What could be better for viewing my dSLR photos than a new monitor? After some research I decided on the HP LP2475W 24” widescreen monitor.
There are detailed reviews of the HP LP2475W on the Internet such as the one at TFT central so I won’t cover all of the technical aspects of the monitor. Breifly though, here are some highlights:
- High quality S-IPS panel
- 1000:1 contrast ratio
- 1920×1200 max resolution
- 92% color gamut, excellent colour once calibrated
- Excellent black depth
- 25ms average input lag
- Refresh response 6 ms (grey to grey); 12 ms (on/off)
- Connectivity: DVI-I, component, S-video, composite, DisplayPort, HDMI x 2, 6 port USB hub
I’m still trying to get used to having this huge screen on my desk. When I tested an anime video I couldn’t watch it in full-screen mode it was that big! Time to see back away from my desk.
After some calibration with my Spyder 3 Elite the colours are now accurate and contrast/brightness at better levels than the factory default. Viewing landscape pictures is fantastic! A 10 megapixel image still requites you to zoom in for a 100% view but the amount of detail in fit-to-screen is amazing. The stand allows you to rotate the screen 90 degrees which will be ideal for post-processing portrait photos. I can’t wait to try that out, too.
I’ve tried the monitor briefly with Left 4 Dead. Strangely the screen didn’t seem to big when playing a game but my CPU/graphics card is really struggling with wide screen resolutions. An upgrade will be required by summer.
Hook Me Up
This monitor is incredible as far as inputs are concerned. If I had a TV tuner card and digital box for my TV I could in theory do away with my LCD TV. For example I could plug in HD consoles via HDMI and plug in my Wii using the component connectors. Still, there’s something to be said for having a separate TV with built in freeview. It’s larger (26”) for a start, even if it doesn’t have such a high native resolution as my new monitor.
I’m also looking forward to watching DVDs, HD video files, and once I get a player, Blu Ray discs. Did somebody say 1080p? =)
What’s the buzz?
My only real complaint is that the monitor emits and audible buzz. Strangely as you cycle from 0% to 100% brightness you can hear the monitor cycle about three times from being almost silent to emitting a loud buzz. Powering a 24” screen obviously uses more power than my smaller Dell screen and the top of the new monitor is noticeably warm, though much cooler now I’ve lowered the brightness.
In actual fact my new monitor has has joined my UltraSharp Dell monitor for dual-screen usage and considerable number of total pixels! I am already using the old screen for mail or using a file manager whilst working in other applications on the LP2475W. Nice.
Before the monitor arrived I’d measured out the listed dimensions and moved all of my shelves up and having a good old clear out at the same time. All told this took at least 3-4 hours. So it was with some shock that once I placed the new monitor on my desk at it’s lowest height it was the same height as my old monitor! HP must have listed the average height or something (it’s adjustable). To work in portrait mode I’ll have to pull the monitor out slightly as the shelves would still be in the way.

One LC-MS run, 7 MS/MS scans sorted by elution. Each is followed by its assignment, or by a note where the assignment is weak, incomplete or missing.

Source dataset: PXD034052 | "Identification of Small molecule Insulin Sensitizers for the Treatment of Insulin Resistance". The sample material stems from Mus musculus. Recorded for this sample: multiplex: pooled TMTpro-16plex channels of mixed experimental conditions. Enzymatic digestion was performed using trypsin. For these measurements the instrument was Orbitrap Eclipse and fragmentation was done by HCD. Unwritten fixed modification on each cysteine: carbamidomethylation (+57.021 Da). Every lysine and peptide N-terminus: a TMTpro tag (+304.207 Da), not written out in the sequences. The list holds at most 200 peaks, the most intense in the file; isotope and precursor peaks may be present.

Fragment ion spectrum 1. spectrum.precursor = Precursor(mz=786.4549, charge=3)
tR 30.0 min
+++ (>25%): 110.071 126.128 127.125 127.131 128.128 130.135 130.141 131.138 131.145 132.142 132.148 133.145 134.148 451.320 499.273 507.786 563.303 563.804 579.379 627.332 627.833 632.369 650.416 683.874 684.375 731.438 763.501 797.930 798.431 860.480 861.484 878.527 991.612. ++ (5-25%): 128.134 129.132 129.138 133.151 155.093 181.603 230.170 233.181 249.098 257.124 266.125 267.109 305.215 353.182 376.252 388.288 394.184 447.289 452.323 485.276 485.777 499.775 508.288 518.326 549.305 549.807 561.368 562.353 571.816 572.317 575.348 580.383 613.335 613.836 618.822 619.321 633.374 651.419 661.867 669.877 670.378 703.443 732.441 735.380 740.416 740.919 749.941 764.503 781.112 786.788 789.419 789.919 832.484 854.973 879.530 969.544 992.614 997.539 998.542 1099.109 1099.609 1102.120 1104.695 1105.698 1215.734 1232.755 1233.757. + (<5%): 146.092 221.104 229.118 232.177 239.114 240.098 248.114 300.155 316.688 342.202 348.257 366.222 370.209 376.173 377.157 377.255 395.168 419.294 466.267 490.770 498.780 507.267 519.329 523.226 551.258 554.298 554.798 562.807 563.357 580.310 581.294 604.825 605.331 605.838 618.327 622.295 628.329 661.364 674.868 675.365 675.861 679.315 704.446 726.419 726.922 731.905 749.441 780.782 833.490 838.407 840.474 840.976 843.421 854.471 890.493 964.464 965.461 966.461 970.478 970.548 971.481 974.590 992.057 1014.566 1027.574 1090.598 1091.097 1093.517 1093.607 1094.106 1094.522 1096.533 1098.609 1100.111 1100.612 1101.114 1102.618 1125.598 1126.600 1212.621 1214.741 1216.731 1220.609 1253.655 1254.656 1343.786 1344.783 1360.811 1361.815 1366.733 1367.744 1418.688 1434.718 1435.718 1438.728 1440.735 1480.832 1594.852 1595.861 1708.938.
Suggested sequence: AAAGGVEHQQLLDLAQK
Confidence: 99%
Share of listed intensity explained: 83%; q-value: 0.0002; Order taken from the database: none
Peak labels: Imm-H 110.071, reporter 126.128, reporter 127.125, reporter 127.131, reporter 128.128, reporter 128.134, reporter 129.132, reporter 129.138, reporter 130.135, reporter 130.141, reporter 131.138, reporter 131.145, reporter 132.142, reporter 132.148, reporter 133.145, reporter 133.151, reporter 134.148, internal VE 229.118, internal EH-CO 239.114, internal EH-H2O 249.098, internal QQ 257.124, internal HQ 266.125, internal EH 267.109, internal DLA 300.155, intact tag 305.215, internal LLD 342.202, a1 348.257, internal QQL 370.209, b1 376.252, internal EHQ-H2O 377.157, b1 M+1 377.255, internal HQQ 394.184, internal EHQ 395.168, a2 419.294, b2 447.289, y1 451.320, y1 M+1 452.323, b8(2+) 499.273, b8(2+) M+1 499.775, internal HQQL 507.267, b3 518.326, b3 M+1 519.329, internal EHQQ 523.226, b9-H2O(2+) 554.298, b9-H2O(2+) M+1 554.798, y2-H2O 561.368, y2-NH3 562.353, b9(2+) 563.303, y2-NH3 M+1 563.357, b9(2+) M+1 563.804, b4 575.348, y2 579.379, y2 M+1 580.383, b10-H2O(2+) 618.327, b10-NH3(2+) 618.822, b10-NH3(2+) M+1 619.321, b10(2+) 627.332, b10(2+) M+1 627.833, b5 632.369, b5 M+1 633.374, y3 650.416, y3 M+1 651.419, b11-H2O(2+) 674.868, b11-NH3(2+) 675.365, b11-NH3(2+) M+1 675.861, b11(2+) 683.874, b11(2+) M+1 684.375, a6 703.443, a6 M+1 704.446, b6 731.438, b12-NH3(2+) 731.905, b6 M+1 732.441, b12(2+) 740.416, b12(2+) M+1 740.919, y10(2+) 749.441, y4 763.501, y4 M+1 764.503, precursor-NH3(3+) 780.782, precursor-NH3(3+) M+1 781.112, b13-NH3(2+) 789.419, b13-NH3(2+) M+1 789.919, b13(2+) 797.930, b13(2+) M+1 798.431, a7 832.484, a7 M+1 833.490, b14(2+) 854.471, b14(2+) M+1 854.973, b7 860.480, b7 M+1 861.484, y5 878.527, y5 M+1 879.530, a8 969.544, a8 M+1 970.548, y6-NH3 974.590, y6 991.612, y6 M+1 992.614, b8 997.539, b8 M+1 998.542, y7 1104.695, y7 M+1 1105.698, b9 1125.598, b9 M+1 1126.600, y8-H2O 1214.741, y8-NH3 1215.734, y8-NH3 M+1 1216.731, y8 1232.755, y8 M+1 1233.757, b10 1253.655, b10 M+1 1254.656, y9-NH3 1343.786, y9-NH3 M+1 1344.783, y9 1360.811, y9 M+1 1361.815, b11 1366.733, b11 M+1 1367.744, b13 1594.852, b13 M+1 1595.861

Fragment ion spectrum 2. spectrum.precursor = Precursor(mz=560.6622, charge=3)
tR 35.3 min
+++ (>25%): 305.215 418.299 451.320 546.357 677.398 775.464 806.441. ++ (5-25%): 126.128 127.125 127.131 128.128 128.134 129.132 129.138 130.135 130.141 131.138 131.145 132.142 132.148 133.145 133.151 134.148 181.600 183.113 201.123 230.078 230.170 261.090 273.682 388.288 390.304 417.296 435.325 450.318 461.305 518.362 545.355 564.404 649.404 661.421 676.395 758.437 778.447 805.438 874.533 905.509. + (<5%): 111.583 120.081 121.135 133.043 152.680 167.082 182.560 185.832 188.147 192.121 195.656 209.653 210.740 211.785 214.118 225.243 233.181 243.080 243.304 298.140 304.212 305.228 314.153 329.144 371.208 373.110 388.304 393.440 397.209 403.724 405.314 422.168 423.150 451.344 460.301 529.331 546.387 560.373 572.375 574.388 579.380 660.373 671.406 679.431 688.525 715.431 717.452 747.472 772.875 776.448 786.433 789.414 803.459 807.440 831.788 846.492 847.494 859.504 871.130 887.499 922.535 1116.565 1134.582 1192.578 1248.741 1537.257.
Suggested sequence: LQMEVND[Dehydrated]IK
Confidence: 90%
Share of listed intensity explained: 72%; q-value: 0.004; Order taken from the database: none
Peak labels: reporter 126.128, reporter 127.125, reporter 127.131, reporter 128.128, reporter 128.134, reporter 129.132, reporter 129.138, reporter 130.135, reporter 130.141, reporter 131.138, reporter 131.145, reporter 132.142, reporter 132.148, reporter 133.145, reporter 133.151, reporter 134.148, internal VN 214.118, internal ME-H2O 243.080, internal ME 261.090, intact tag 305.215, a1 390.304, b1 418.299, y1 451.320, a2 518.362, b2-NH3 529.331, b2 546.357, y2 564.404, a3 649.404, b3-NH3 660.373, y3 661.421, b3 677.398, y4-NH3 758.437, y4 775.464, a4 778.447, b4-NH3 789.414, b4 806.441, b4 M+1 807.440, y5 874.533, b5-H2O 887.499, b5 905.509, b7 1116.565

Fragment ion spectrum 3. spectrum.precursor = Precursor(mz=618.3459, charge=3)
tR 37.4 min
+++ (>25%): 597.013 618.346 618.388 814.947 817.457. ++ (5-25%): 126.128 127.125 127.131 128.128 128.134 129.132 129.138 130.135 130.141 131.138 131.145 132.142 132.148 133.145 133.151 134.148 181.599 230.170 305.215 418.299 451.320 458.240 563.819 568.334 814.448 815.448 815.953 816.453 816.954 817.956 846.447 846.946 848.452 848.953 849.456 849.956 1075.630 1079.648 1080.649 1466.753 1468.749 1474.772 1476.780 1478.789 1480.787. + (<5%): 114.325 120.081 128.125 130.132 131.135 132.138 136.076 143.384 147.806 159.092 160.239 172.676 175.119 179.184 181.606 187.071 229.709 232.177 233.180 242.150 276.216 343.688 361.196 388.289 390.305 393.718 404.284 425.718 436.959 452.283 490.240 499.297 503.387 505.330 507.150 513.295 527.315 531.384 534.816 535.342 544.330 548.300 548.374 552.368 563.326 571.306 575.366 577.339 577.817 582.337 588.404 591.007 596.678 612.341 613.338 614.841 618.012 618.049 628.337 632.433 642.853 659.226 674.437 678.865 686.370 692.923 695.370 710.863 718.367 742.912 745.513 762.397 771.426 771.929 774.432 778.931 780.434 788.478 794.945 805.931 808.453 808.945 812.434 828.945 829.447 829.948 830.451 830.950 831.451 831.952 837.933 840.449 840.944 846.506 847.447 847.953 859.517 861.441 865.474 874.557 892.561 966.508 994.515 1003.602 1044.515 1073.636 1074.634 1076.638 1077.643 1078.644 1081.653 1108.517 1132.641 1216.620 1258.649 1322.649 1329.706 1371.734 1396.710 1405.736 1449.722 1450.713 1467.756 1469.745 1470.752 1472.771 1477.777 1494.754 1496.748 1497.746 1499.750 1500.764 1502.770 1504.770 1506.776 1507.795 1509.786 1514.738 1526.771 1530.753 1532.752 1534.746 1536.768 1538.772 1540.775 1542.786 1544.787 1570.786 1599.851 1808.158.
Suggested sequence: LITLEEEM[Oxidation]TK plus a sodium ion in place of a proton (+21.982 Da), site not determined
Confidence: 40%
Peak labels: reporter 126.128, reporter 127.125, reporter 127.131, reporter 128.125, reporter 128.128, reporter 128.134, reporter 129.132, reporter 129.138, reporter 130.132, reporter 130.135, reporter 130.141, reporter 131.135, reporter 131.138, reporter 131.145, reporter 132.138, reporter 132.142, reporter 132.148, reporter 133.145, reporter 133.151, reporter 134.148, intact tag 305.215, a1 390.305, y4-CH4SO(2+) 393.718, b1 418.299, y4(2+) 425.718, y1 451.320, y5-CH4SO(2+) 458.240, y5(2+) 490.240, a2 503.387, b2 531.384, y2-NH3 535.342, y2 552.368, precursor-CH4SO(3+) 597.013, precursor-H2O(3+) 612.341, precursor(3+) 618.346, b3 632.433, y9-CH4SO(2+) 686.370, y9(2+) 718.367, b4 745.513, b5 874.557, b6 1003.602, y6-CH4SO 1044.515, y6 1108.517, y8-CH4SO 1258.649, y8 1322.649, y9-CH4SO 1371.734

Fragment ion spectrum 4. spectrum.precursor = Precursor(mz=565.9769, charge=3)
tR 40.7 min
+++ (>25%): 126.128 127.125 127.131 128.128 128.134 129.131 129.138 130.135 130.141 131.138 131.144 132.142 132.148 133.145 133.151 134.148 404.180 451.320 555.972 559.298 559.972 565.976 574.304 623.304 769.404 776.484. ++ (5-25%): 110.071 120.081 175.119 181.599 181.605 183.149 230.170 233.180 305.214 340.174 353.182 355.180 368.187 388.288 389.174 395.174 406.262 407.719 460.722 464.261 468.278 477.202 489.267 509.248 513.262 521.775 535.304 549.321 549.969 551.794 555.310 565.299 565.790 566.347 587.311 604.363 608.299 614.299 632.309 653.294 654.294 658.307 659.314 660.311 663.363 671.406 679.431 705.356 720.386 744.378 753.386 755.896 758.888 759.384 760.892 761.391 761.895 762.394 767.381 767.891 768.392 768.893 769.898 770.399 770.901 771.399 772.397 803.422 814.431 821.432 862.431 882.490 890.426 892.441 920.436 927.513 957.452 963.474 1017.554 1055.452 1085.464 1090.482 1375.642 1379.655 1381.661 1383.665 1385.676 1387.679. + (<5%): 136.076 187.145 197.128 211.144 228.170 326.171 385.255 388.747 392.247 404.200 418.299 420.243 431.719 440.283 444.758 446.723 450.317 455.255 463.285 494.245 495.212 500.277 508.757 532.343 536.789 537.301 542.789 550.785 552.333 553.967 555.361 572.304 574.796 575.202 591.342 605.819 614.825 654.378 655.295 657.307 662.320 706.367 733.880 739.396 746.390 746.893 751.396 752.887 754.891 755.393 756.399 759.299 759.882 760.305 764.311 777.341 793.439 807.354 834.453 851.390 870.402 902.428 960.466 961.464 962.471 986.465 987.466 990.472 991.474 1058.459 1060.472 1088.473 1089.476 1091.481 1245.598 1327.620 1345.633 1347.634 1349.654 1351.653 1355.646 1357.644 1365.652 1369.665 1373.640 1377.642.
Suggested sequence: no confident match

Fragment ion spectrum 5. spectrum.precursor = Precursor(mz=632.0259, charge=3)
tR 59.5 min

Along with my 26” LCD TV my room is starting to look like the Nebakaneza from the Matrix! Well, maybe that’s going a little far. One day!
Over the last few days I’ve been battling with colour calibration. When using my dual monitor setup I noticed that even though both monitors had been calibrated, the colours in each seemed to vary quite drastically. More accurately, the HP LP2475W appeared more contrasty and made colours in standard sRGB JPEGs appear more saturated.
Part of the issue appears to stem from the fact that the LP2475W is a ‘wide gamut’ monitor which can output far more colours than other monitors. Apparently the Windows XP GUI doesn’t work so well with colour profiles. I can live with that as long as photos have accurate colour.
Using the downloadable ‘Color control panel‘ from Microsoft you can setup different profiles on different monitors. So everything is fixed…right?
My thinking was that dragging a photo from one desktop to the other (in this setup the two monitors act as one large desktop) should result in very similar colours considering that both monitors have been hardware colour calibrated. Ignoring contrast and brightness this seemed fairly logical.
However, the flaw to this thinking is the colour management employed by each piece of software. If an image viewer does support monitor profiling then you’ll get the colours originally intended. However, if you drag that window to another screen which has a different panel and colour profile it’s unlikely that the software will switch between profiles. That’s logical right?
There are many confusing aspects to colour calibration and using two monitors in the way I’d wanted may not be possible. Two identical monitors would give a much better result but I’m not about to buy a second 24 inch display just yet!
Reading around, many people complain about saturated colours on wide gamut monitors. It’s argued that if you are only working in sRGB that you’re better off with an sRGB colour gamut in the first place. I’ll give it some more time before deciding my final verdict.